The Transportation Secretary said that Takata has built and sold defective products, failed to acknowledge the defect and to provide full information to the NHTSA. He said this has been going on for years and has harmed many consumers.
As part of the Consent Order, Takata has admitted that they were aware of the defect but failed to issue the recall in a timely manner. The explosive airbags have caused seven deaths and 100 injuries in the United States.
The penalty against Takata is $200 million dollars. Of that $200 million, Takata is required to pay $70 million in cash. The additional $130 million would be due if Takata does not meet their new commitments ordered by the NHTSA or if any new violations are discovered. They are also required to phase out the manufacturing and sales of specific inflators and will be overseen for the next five years by an independent monitor appointed by the NHTSA.
For those who may not be familiar with the Takata airbag recall, 19 million vehicles in the United States have been recalled due to possible defective air bags. BMW, Chrysler, Ford, Honda, General Monitors (GM), Mazda, Mitsubishi, Nissan, Subaru and Toyota were among the major automobile makers to recall their vehicles. The vehicles had to be recalled due to air bags that could potentially explode. The defective air bags were produced by Takata, a Tokyo based manufacturer.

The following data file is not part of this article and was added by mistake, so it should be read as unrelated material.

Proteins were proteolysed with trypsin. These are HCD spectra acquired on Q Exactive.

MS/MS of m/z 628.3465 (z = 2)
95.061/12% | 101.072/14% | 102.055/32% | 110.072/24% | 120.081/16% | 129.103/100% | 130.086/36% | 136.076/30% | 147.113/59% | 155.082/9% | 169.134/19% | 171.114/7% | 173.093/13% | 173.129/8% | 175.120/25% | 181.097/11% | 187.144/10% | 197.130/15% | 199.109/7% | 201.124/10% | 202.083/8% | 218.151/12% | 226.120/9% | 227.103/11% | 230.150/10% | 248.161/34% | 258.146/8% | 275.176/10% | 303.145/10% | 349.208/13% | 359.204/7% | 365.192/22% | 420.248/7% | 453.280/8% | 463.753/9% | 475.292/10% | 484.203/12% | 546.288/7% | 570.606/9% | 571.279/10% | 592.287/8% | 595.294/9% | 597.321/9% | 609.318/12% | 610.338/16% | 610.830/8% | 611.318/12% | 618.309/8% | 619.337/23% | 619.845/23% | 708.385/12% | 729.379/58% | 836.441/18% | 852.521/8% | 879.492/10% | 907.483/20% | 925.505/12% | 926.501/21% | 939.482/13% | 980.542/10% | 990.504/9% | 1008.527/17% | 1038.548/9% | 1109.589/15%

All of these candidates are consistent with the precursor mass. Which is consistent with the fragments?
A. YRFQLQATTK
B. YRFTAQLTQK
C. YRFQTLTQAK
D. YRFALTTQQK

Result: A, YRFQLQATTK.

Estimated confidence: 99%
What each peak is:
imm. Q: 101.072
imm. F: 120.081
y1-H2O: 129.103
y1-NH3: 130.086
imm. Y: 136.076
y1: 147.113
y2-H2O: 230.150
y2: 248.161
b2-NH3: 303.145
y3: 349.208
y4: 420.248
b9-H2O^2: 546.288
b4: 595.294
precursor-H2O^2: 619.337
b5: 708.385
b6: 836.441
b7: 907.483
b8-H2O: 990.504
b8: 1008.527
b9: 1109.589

Takata is a manufacturer that many automobile makers turn to in order to reduce the cost of parts; however, this presents the risk for potential recalls.
Automobile manufacturers are responsible for handling all recalls. This includes letting owners know of the recall and fixing the issue. To learn more about how repairs will be handled, you can see our previous blog post here.